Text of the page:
The grieving process was first outlined by Dr. Kubler-Ross in 1969, from observing people experiencing grief. It was never intended to be a one-size-fits-all prescription for grief, but do show common stages of grief. The five stages of grief are denial, anger, bargaining, depression and acceptance. Grief does not necessarily occur in these stages; some emotions may overlap or the emotions may take hold in a different order. Use the following as a guide to help you identify complex emotions as they crop up, and to understand what you might experience.

You can also read our thoughts on how you might cope with grief, and how you can help someone who is suffering.


Denial, numbness and shock

This first stage of the grieving process is denial.  It shields us from the true pain of loss – even though we know the person has died, we don’t really believe it. Accompanying denial are feelings of numbness and shock. This stage lets us carry on with life for the time being; arrange the funeral, contact the necessary people, and get the estate in order. Feelings of numbness can act as an emotional buffer, as we try to rationalise overwhelming emotions. This stage usually gives way to other emotions, such as anger or sadness.


Anger can manifest in many different ways – anger at medical professionals for not doing their job properly, at family who didn’t attend the funeral, at friends for saying the wrong thing, at God for letting this happen, even at the person who died for leaving you behind. Acknowledge the anger, and think about what has prompted it. Anger is not inherently negative, in fact it’s proof we are making progress and want to take back control of the situation.

However, when anger is misdirected and manifests in physical acts of violence and verbal aggression, we can hurt the people closest to us. They may also be grieving, and the damage you can do with your words and actions can be long-lasting and hard to repair. If you feel yourself getting worked up, remove yourself from the situation. Return when the anger has passed, and talk about how you’re feeling to the people around you.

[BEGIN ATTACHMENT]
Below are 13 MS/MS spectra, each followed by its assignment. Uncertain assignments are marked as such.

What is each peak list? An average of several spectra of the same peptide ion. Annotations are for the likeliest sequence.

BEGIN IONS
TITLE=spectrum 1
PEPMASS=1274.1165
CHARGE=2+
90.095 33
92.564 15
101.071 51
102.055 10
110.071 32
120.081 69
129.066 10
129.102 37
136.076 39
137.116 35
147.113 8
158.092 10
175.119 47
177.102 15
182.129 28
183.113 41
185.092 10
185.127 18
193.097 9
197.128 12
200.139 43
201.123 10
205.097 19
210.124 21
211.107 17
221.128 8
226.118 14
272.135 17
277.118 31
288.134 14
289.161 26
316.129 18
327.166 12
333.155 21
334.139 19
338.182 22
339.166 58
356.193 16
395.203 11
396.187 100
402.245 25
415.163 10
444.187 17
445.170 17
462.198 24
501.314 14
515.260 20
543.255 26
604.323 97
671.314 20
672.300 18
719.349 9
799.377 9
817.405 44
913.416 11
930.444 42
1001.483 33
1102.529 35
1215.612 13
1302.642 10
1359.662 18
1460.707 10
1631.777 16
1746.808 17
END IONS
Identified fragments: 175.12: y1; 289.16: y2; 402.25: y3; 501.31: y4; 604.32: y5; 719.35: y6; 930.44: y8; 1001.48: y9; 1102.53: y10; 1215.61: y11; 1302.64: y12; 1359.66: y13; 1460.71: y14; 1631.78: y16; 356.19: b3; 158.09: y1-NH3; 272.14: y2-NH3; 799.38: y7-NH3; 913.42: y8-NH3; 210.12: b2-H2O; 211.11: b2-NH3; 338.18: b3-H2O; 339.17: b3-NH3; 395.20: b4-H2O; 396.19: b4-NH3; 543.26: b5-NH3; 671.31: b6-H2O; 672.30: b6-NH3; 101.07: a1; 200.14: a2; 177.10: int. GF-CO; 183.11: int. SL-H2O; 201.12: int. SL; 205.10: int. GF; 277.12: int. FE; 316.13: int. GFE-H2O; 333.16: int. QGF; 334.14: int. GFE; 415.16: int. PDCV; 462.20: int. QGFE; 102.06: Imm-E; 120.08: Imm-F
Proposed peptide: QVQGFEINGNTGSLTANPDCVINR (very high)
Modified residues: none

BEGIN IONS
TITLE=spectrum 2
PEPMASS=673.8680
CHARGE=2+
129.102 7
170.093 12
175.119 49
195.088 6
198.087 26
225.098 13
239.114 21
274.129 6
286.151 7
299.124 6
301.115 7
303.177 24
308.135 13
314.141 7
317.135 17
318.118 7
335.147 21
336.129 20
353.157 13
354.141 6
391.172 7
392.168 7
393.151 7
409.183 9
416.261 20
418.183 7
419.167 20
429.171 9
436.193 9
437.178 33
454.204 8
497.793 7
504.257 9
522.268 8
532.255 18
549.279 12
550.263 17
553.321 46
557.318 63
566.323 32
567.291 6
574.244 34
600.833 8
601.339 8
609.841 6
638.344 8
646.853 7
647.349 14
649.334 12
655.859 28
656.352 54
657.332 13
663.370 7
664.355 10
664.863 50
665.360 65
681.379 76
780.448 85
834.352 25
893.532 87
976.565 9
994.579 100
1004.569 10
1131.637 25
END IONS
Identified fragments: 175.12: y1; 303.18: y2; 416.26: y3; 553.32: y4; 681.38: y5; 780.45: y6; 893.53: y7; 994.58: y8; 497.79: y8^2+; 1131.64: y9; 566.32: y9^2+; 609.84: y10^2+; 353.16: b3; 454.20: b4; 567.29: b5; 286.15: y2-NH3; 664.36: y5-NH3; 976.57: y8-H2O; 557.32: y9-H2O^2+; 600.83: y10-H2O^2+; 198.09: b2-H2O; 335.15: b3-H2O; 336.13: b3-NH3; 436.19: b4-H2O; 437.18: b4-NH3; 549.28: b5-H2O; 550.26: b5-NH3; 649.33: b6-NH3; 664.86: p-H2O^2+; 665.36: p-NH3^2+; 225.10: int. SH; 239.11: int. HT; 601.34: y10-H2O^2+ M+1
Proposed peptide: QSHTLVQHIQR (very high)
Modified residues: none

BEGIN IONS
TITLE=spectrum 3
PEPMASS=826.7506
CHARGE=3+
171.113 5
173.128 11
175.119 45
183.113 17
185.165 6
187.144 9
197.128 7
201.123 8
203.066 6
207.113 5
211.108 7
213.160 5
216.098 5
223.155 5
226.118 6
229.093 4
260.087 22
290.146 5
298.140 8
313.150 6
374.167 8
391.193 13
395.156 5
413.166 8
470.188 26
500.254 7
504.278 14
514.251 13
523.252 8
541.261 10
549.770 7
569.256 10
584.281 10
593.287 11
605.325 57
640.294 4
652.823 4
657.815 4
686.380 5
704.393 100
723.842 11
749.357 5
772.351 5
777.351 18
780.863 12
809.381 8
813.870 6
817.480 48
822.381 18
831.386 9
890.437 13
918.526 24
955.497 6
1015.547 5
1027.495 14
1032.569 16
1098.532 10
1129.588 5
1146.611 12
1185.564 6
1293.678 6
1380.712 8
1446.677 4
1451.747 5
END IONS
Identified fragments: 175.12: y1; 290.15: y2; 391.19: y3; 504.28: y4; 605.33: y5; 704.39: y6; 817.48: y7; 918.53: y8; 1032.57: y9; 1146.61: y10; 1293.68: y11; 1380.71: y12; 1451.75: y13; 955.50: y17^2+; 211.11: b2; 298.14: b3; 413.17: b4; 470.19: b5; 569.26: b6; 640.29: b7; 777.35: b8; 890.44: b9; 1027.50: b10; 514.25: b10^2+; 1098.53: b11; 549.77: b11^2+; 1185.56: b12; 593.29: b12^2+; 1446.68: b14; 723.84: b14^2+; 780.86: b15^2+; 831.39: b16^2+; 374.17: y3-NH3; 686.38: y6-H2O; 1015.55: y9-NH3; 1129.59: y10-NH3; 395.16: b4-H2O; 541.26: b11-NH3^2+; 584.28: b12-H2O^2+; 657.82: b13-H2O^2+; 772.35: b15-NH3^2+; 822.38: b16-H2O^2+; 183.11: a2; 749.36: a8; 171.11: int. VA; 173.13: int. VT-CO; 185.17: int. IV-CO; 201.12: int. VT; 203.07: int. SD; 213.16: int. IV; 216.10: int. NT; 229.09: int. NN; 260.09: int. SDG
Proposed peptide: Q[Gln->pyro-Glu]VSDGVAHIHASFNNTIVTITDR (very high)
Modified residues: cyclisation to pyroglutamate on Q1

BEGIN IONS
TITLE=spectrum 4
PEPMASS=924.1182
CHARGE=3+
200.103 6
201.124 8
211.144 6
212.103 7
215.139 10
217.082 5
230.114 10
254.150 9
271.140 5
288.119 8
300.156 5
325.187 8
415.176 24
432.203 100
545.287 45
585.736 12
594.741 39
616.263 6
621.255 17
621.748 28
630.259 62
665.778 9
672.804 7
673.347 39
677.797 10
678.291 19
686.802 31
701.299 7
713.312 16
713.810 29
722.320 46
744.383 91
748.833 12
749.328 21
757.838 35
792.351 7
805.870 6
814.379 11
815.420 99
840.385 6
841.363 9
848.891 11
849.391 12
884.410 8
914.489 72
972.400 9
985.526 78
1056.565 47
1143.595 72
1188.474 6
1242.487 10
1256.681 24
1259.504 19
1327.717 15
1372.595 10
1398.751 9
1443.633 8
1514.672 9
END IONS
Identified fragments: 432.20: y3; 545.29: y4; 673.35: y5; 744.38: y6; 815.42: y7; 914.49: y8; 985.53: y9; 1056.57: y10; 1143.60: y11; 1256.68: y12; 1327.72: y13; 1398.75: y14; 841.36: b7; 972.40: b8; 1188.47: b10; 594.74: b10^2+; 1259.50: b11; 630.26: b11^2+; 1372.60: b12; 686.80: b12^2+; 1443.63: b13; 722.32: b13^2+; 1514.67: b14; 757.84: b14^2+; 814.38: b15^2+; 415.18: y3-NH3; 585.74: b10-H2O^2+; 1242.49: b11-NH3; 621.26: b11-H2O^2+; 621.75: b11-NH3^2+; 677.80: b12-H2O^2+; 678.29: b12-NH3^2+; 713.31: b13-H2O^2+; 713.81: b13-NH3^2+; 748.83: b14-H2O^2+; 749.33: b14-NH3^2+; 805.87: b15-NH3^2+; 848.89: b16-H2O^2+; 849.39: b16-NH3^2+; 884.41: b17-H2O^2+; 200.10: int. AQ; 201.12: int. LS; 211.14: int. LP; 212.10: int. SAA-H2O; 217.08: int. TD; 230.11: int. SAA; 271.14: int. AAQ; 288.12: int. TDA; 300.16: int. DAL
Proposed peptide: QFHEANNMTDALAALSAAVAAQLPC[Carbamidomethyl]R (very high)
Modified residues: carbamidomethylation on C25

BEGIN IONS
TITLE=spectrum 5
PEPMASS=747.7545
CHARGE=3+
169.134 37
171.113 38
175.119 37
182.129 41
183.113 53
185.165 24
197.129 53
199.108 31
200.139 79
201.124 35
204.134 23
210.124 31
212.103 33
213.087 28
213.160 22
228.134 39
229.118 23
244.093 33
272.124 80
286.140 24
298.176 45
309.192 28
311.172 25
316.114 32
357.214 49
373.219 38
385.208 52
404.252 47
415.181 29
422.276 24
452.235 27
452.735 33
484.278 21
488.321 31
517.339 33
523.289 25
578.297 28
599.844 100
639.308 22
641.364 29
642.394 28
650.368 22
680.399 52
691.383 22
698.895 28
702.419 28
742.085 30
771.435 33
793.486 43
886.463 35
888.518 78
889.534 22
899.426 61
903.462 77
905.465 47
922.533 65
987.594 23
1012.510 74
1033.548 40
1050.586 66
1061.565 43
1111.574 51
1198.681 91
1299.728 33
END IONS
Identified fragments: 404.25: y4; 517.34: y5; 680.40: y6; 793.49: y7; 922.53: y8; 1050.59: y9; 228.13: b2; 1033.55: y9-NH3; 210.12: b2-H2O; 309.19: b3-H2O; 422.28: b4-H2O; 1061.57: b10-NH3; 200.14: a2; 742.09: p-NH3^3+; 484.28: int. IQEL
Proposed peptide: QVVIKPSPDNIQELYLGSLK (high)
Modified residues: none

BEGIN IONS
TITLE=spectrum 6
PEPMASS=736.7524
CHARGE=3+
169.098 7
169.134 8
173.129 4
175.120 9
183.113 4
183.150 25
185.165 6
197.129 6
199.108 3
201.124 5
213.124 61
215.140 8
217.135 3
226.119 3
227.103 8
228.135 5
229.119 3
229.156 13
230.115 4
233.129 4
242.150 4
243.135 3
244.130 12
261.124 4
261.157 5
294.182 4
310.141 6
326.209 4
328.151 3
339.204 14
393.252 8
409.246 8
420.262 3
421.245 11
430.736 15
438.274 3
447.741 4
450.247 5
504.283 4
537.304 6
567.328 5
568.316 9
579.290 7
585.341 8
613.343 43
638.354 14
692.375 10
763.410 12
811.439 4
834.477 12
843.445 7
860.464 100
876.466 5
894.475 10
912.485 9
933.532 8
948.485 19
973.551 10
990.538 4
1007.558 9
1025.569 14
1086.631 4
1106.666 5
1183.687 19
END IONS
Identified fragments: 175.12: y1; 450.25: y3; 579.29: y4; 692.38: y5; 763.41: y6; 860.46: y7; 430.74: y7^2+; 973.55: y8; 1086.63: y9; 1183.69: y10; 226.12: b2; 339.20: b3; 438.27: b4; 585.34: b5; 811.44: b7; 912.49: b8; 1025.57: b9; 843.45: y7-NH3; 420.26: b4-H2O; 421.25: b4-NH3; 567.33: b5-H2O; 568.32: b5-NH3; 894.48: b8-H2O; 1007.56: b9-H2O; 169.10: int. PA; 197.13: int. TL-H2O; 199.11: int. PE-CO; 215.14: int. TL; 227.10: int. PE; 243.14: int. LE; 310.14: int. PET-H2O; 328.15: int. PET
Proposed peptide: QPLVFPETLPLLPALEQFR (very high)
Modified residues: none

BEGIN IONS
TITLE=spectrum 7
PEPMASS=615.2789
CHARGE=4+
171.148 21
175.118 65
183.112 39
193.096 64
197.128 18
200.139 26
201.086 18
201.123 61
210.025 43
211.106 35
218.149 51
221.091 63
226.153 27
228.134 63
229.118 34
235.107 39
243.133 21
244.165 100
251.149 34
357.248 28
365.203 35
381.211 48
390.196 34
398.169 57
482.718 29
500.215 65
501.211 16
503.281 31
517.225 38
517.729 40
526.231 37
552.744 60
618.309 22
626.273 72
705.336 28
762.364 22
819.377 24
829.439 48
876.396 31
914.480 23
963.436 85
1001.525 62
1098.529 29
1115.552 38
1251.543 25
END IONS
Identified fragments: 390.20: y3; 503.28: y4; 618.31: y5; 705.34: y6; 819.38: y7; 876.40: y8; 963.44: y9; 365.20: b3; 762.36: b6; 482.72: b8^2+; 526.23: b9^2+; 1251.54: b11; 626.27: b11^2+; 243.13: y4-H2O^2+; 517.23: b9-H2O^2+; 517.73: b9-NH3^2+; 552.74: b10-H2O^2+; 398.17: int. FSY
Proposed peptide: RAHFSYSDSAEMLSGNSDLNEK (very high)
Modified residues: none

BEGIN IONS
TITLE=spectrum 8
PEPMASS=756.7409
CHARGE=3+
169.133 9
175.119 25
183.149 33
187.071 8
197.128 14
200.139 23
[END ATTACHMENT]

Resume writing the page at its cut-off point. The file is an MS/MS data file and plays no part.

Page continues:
Bargaining is marked by thoughts of how the death might have been prevented, and often goes hand-in-hand with denial. Obsessing over specific details, for example questioning how things could have been done differently, is typical of this stage of the grieving process. People tend to exhaust every channel of thought in their search for a solution. Some people will appeal to a higher power, asking for just ten more minutes with that person, or promising to be a better person in exchange for bringing that person back. Others will linger on ‘What if…’ and ‘If only…’ statements.

Bargaining is often accompanied by unresolved guilt for what should have been done differently. It’s impossible to move forward until these feelings have been dealt with, and you make your peace with what has happened.


Here, we begin to fully feel the loss of that person from our lives. The magnitude of this can be devastating. Depression takes on many different forms; you may feel lethargic, spend all day in bed, or discover a reluctance to see friends and family. Other signs of depression include loss of appetite, crying, feeling isolated and having trouble sleeping. Some time may have elapsed since the death, some people may expect you to have ‘gotten over’ your grief by now. Don’t listen to them; periods of depression are a natural part of the healing process, and suggestions to ignore grief are typically well-meaning but misguided. It’s OK to take as long as you need to address feelings of depression.


The final stage of the grieving process is when you make peace with the loss. There is likely to be a lingering sadness, but you won’t feel overwhelmed at the mere thought of them. You will begin to reconstruct your life, and work out how to live without your loved one in it. You will begin to look forward to the future, and start to make plans for it.

The other stages of grief can feel never-ending, but eventually the time will come when you start to accept the reality of life without that person. You can’t expect to return to the person you once were; you need to focus on building a new life for yourself.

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